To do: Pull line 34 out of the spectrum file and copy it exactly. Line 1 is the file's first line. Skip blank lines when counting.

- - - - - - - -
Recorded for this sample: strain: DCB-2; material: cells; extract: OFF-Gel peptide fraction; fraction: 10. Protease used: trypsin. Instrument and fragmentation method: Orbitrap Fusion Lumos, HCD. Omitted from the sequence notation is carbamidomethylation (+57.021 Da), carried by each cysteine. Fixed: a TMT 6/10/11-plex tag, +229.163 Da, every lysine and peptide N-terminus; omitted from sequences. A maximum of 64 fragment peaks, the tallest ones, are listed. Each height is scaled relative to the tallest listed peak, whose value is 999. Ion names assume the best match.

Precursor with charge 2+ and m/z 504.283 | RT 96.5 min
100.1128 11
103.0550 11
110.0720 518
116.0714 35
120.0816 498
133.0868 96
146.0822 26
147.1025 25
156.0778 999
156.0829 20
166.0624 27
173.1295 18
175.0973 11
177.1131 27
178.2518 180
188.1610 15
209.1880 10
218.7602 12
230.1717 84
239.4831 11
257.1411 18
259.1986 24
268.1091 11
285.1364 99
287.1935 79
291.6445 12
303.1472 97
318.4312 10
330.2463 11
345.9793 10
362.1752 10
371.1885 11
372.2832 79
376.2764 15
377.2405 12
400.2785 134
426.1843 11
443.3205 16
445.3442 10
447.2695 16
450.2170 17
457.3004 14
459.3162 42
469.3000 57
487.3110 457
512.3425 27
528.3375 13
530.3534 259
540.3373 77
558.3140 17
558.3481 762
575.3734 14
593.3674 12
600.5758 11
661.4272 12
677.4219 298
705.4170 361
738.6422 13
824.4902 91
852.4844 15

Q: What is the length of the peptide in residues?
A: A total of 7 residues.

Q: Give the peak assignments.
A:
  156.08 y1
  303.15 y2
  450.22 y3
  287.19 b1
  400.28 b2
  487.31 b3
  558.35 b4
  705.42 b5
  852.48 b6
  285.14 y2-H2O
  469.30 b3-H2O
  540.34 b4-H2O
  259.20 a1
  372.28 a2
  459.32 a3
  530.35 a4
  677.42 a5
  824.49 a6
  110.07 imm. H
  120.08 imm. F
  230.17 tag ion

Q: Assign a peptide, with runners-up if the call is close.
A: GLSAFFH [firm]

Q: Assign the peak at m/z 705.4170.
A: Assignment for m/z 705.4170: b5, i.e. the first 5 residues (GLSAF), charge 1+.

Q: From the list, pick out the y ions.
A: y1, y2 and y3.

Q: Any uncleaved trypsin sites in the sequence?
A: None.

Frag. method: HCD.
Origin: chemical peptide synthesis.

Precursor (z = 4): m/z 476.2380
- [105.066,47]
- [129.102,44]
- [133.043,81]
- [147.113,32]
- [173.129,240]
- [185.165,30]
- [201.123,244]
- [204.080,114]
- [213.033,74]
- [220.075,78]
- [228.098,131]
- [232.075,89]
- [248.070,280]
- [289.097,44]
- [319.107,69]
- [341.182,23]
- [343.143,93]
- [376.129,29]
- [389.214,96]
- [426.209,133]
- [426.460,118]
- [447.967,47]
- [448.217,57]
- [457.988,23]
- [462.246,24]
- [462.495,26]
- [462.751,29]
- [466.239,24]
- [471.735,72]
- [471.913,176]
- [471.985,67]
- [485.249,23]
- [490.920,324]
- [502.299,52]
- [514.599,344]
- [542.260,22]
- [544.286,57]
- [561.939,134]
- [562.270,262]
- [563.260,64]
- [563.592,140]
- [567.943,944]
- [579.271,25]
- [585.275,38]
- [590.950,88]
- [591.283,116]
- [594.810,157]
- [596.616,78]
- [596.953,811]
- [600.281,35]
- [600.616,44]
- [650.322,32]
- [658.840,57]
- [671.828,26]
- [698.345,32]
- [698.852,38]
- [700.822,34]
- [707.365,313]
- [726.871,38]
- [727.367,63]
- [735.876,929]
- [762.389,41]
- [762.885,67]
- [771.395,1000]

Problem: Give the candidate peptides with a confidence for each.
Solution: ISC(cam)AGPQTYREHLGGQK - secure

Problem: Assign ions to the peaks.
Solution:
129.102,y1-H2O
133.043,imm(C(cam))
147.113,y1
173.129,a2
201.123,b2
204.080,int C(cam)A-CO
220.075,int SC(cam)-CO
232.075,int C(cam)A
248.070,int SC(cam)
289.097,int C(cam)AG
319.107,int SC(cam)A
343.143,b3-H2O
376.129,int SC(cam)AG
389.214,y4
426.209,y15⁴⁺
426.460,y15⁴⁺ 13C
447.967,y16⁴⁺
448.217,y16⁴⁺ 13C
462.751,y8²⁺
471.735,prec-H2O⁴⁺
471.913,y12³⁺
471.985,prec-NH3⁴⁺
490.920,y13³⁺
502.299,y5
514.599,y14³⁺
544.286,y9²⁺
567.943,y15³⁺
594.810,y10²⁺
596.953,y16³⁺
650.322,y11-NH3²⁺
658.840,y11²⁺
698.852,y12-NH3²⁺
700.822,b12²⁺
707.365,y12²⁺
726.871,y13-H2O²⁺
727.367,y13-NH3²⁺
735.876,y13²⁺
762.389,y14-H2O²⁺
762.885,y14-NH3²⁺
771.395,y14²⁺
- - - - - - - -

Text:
371.1885 11